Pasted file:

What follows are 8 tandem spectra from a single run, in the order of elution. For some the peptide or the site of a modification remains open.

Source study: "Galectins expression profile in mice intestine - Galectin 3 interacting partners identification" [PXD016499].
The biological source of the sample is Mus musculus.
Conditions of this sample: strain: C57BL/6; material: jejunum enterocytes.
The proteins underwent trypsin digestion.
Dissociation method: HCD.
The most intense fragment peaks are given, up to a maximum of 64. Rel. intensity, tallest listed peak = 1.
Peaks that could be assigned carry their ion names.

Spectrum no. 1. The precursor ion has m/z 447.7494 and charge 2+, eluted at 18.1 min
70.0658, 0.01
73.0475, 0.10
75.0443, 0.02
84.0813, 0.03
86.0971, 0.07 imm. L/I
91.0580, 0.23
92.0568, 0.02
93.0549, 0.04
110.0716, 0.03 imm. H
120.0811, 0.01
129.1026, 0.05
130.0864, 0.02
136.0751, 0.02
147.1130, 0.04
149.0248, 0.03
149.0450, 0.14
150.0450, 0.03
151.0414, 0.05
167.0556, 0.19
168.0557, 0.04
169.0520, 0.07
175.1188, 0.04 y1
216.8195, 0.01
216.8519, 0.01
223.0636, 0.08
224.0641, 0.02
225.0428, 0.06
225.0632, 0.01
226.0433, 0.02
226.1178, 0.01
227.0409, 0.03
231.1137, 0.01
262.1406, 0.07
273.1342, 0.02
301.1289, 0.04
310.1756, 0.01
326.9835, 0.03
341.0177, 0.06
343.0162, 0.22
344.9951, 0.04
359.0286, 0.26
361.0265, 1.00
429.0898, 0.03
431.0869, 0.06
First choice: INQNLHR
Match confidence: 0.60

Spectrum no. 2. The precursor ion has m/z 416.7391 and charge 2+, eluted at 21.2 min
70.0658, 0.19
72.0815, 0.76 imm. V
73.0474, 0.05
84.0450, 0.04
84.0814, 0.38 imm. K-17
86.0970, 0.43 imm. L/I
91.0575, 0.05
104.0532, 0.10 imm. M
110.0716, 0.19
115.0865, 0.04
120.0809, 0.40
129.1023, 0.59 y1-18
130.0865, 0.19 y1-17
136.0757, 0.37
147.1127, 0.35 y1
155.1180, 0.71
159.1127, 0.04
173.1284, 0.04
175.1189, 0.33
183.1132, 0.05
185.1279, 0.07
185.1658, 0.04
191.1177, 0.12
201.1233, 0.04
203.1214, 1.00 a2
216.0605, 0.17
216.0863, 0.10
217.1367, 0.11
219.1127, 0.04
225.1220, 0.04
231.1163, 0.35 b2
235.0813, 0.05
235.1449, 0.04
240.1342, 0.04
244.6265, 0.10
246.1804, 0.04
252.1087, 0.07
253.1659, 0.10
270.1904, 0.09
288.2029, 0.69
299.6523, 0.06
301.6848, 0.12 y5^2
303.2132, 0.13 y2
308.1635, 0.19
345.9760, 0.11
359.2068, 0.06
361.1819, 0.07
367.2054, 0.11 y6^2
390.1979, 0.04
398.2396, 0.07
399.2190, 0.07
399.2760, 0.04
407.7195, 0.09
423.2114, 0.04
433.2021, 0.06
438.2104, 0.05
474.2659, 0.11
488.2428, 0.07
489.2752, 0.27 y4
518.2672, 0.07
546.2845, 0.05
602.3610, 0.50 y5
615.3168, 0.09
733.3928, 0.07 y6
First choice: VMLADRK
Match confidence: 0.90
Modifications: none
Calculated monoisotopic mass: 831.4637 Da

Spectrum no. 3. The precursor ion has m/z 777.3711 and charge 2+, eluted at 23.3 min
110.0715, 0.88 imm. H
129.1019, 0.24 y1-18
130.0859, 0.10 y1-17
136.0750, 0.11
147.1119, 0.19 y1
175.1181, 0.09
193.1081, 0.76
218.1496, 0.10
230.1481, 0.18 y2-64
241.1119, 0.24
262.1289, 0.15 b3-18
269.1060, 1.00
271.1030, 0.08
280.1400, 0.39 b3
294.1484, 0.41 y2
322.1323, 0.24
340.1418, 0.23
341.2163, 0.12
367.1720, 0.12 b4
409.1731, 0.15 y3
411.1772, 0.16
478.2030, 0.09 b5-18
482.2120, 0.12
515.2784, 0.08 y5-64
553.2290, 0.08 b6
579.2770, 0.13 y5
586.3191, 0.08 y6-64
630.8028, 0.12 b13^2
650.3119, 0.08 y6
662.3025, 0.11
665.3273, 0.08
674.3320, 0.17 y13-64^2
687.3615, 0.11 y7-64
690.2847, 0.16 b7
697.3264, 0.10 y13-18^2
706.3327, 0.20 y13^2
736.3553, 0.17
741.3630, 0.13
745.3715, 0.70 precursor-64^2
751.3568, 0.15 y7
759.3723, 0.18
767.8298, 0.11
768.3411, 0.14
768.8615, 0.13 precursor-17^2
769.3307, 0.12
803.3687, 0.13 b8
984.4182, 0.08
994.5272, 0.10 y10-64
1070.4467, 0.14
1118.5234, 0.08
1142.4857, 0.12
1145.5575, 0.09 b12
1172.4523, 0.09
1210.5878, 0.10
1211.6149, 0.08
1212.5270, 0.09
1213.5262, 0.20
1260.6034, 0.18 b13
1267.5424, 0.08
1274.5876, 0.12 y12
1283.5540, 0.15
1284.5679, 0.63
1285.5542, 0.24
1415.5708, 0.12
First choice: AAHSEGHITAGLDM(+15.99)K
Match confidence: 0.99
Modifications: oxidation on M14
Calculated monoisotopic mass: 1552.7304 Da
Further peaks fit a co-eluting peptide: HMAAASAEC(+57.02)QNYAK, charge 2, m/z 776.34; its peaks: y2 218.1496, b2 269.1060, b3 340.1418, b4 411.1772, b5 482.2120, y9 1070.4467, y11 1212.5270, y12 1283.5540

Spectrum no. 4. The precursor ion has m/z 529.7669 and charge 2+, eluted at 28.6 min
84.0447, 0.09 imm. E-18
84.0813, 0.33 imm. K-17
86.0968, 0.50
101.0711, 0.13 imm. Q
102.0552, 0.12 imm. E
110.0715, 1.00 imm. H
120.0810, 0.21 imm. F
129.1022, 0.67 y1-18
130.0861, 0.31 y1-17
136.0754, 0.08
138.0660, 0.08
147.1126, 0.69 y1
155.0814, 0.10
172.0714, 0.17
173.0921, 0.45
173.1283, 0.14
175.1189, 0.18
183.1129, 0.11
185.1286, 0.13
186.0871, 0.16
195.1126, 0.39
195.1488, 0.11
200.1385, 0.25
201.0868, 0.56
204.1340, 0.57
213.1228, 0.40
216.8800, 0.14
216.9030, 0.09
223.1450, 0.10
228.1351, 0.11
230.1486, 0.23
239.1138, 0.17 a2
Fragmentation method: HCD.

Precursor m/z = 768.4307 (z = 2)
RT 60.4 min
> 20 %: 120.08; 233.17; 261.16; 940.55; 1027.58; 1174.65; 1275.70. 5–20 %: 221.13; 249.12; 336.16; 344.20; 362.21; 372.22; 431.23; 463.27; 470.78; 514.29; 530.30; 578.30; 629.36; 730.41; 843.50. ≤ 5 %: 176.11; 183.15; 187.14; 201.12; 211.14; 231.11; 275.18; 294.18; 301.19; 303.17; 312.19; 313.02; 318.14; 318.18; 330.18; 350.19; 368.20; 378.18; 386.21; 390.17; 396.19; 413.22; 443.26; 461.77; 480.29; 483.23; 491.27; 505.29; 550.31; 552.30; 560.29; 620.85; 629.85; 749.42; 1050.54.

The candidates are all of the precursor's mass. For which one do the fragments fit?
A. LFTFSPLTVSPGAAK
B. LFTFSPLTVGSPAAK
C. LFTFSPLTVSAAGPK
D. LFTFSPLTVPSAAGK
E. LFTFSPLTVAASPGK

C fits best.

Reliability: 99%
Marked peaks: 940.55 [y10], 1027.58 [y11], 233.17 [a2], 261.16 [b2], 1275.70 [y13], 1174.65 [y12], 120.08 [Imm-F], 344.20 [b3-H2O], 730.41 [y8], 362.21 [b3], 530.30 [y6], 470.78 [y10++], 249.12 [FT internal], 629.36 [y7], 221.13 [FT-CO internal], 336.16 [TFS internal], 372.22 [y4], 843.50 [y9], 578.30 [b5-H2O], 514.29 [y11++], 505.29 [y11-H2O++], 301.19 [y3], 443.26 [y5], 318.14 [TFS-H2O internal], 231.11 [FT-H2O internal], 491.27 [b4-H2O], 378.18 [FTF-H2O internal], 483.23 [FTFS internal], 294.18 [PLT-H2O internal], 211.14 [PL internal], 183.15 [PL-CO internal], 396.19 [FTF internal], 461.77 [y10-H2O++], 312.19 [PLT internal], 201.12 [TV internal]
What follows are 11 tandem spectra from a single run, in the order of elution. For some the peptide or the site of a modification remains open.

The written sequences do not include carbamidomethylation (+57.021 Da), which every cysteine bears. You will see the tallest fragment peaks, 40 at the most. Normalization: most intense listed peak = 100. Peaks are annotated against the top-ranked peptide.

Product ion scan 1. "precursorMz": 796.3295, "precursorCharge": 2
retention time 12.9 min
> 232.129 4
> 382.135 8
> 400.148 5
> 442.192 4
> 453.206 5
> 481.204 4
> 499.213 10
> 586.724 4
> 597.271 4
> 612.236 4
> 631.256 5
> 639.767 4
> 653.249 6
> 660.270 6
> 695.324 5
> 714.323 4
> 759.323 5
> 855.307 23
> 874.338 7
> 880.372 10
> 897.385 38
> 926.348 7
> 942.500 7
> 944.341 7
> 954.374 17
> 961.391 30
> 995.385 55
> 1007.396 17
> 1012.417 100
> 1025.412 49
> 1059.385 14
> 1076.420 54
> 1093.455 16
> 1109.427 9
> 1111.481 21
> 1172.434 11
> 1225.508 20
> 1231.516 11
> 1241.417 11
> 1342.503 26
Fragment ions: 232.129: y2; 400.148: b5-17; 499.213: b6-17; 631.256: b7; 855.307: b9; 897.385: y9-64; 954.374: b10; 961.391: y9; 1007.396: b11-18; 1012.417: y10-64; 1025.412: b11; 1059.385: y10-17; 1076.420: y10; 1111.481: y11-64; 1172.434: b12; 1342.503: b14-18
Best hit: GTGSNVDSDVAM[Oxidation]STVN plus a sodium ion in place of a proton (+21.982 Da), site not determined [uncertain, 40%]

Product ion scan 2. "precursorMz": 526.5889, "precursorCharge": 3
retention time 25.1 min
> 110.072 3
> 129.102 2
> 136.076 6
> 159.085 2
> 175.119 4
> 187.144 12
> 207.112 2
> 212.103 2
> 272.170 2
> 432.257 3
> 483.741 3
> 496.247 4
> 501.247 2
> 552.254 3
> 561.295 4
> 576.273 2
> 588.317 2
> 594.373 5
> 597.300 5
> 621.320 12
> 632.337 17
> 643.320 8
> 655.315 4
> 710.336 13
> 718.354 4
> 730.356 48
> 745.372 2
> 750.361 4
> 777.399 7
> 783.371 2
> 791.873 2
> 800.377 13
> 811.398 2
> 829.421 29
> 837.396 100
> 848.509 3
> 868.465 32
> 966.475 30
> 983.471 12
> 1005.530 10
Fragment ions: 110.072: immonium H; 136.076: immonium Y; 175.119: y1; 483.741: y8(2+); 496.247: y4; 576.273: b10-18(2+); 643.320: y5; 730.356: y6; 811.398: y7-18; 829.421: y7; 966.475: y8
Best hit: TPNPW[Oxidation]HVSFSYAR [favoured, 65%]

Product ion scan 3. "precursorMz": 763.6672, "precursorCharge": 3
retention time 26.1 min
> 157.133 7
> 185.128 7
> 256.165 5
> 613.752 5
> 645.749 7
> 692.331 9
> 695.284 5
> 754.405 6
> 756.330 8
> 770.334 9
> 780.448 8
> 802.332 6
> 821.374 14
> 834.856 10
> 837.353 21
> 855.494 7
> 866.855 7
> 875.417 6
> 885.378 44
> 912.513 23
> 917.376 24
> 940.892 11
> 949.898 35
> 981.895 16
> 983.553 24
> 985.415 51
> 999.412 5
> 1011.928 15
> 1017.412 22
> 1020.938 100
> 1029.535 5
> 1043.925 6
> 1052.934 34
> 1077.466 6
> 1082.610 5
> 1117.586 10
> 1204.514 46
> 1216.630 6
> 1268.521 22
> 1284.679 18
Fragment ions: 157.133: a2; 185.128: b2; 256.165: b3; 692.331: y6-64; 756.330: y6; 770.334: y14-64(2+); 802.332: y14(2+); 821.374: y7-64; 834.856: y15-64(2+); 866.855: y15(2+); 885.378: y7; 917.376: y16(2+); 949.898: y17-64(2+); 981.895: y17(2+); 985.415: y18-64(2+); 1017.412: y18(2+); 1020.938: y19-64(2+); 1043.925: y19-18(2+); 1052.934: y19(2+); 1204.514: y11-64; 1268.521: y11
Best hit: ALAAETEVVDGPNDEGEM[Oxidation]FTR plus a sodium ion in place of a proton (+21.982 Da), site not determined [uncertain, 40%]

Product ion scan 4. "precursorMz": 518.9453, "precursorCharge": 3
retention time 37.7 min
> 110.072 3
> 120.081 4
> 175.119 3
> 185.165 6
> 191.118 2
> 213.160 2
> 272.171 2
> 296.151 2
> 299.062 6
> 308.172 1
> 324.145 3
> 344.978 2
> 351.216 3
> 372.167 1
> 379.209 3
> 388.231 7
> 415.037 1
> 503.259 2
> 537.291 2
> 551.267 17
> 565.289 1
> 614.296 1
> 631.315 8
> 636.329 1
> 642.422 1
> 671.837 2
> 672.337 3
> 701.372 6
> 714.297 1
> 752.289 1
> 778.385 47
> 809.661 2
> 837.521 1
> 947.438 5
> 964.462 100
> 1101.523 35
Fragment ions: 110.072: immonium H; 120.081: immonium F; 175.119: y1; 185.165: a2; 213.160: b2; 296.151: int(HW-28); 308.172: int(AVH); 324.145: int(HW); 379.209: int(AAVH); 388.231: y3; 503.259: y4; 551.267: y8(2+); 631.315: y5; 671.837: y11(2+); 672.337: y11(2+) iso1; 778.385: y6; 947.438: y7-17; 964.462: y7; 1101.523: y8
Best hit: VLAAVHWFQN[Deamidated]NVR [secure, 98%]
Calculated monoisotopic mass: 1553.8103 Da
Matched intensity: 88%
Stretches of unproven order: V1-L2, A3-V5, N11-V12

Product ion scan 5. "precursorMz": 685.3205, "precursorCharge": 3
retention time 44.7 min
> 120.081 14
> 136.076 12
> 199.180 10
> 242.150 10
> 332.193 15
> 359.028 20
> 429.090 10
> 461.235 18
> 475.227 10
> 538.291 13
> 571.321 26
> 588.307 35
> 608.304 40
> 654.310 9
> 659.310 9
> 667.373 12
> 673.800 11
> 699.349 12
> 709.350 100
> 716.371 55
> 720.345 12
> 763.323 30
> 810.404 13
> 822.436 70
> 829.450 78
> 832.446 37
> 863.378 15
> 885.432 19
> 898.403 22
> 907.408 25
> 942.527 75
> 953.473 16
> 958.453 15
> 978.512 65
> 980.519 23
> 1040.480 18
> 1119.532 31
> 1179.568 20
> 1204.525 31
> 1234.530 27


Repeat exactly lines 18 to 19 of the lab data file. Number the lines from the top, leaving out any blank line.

110.0716, 0.03 imm. H
120.0811, 0.01